The workshop seeks to better understand the uses and limitations of the newly released GEWEX Global, 1 degree, 3-hourly Integrated Water and Energy products for use in understanding land surface – atmosphere interactions. By examining the relationship between surface properties (including temperature, moisture, and albedo) with estimated surface fluxes, the boundary layer, convection and the movement of energy, the workshop seeks to both assess the overall consistency of the GEWEX integrated product, as well as identify additional parameters that should be included in the product going forward. Talks are expected to address the consistency both from the global satellite perspective, as well as existing ground based measurement sites such as ARM that can shed additional light on critical processes at a local scale. Talks that highlight the benefit of adding particular datasets to the Integrated product for new process insight are also welcomed.
Lorenzana Palace Auditorium (Paraninfo) and Historical Library.
March 16-18, 2020.
A letter to funding agencies advising them of potential new fruitful research related to integrated land surface – atmosphere process studies.
|9:00 – 9:30||Introductions & Meeting Objectives|
|9:30 – 11:00||Presentations of Interest from Participants|
|11:00 – 11:30||Break|
|11:30 – 14:00||Presentations from Participants|
|14:00 – 15:30||Lunch|
|16:00 – 18:00||Presentations from Participants|
|20:30 –||Group Dinner (organized by self financed)|
|9:00 – 11:00||Discussion 1 led by Isabel Trigo:
Exploring Land Surface Temperature to understand and monitor surface processes – combining LST with other remote sensing variables to infer hydrological regimes and assess surface energy fluxes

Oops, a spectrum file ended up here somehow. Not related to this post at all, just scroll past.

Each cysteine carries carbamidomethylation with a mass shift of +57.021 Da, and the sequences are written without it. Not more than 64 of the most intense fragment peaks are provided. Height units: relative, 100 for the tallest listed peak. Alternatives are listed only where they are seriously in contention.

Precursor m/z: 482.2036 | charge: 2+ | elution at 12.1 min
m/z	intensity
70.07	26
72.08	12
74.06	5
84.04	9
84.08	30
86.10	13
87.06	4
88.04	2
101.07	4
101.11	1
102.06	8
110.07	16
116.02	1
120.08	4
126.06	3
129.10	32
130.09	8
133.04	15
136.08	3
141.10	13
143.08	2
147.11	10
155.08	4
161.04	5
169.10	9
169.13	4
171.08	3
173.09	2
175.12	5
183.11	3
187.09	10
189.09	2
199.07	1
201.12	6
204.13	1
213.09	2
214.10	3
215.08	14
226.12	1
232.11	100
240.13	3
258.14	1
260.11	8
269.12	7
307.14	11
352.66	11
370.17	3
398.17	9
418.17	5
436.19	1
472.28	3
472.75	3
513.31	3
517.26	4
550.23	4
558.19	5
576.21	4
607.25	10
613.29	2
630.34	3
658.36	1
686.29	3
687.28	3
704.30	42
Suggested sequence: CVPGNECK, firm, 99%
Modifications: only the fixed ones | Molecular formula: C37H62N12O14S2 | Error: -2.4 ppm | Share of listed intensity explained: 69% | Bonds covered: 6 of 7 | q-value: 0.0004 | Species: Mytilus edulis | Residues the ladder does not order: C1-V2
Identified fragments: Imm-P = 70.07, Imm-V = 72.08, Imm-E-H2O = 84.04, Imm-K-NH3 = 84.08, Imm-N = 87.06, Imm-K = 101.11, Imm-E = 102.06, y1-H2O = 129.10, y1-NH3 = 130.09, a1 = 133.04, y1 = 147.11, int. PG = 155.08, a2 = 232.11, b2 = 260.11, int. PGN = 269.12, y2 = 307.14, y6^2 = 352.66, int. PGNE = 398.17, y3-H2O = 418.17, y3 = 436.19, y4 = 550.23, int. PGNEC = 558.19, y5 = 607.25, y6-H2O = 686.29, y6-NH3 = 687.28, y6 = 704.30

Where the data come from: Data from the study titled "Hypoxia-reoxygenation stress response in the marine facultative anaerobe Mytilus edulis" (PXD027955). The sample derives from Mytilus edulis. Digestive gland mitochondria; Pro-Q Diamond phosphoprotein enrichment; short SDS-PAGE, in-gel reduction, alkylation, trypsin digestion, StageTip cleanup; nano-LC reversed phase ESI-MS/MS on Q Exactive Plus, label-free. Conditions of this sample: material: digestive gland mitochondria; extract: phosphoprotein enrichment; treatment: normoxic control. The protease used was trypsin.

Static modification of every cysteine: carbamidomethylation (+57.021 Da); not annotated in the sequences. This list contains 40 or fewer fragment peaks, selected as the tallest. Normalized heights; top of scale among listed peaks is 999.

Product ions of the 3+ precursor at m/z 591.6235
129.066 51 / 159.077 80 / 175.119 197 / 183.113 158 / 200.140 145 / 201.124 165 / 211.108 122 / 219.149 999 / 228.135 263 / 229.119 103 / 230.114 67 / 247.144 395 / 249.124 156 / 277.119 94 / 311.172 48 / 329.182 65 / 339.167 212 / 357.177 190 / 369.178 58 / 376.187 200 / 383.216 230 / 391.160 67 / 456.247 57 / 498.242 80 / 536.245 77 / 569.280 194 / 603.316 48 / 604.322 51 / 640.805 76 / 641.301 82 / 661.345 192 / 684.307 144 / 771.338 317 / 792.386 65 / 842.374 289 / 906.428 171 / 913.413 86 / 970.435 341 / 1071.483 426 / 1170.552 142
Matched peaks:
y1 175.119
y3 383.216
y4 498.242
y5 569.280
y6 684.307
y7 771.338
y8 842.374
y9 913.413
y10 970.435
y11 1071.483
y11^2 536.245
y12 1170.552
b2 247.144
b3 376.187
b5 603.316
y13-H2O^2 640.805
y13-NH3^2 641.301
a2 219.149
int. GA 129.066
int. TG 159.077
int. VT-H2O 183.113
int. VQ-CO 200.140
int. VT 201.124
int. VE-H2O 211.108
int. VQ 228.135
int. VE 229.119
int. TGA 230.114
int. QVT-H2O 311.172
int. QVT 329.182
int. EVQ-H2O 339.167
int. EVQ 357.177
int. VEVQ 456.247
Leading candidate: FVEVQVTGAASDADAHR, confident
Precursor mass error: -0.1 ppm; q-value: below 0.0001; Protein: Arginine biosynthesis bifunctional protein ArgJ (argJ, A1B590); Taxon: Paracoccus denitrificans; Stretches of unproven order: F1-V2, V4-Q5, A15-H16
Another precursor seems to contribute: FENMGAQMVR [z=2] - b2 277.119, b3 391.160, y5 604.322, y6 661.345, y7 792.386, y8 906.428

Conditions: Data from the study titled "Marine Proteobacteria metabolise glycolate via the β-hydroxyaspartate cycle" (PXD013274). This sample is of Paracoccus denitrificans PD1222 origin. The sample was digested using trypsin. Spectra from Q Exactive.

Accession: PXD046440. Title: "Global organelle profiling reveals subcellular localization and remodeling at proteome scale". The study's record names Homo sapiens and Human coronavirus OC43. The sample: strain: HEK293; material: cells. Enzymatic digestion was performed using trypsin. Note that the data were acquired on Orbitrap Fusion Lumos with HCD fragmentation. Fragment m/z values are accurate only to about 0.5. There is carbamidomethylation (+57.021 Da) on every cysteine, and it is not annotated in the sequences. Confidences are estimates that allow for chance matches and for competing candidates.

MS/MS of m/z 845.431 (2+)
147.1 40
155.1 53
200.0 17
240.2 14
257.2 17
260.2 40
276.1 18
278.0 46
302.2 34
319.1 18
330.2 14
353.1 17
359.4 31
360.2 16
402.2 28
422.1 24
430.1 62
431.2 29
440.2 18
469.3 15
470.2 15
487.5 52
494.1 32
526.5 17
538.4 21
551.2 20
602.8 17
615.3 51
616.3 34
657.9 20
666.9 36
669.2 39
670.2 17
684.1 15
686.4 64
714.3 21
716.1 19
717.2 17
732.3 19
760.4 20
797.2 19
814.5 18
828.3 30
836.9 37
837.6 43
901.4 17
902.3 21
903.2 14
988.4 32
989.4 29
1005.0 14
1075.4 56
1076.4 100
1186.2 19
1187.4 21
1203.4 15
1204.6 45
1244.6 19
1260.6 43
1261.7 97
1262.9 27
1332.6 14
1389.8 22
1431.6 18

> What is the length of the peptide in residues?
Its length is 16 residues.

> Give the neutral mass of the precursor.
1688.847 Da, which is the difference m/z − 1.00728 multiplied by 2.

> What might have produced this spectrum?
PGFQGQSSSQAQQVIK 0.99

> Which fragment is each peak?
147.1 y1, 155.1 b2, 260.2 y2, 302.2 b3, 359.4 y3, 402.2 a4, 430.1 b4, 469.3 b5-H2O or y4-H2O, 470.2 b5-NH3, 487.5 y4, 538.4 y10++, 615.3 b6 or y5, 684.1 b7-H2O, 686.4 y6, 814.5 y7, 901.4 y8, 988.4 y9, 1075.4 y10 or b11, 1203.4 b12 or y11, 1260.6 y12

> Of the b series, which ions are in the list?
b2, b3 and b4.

|11:00 – 11:30||Coffee Break|
|11:30 – 13:30||Discussion 2 led by Wouter Dorigo:
|13:30 – 15:30||Lunch|
|15:30 – 17:30||Discussion 3: led by Jim Mather:
Linking high-resolution and global-scale measurements for improved data quality and multi-scale applications
|17:30 – 18:30||Wrap Up: An open discussion on topics of the day|
|9:00 – 12:00||
Discussion led by Chris Kummerow:
The best way to get to Toledo from Madrid is the high-speed train from Atocha rail station (35 min trip; I recommend booking in advance). Bus is also a possibility. It is cheap and convenient.
Renting a car from the airport is not recommended, as Toledo city center is a pedestrian area and parking lots are costly.
Once in Toledo, city buses run from the rail and bus stations to Zocodover square in the city center. Taxis to get to the city center or straight to the hotels are also cheap (about 8 EUR) and convenient. You can even walk: there is a mechanical escalator to get to the top of the city once you cross the Alcantara bridge (Puente de Alcántara).
To get to Atocha rail station from Madrid airport there are many possibilities: underground (“metro”), 24-h bus (5 EUR, Terminus is Atocha station so there is no chance of missing the stop), taxi (30 EUR flat rate), and regional train (also convenient).
Toledo is a touristic city plenty of accommodation, but March can be a busy month. We advice to book well in advance in any hotel in the city center (“the casco”, map attached). The venue is at walking distance from any hotel within the river perimeter to the Avenida de la Cava.
The following hotels are recommended by the locals:
Coffee breaks will be provided by the organisation. As with hotels, the city center is full of restaurants for lunch and dinner. Please note the peculiar meal schedule in Spain: proper lunches are served not before 13:30 (typically 13:30-15:30) and dinners not before 21:00 (typically 21:00-22:30). Nonetheless, Toledo is a touristic place and you can get food (“tapas”) basically anytime.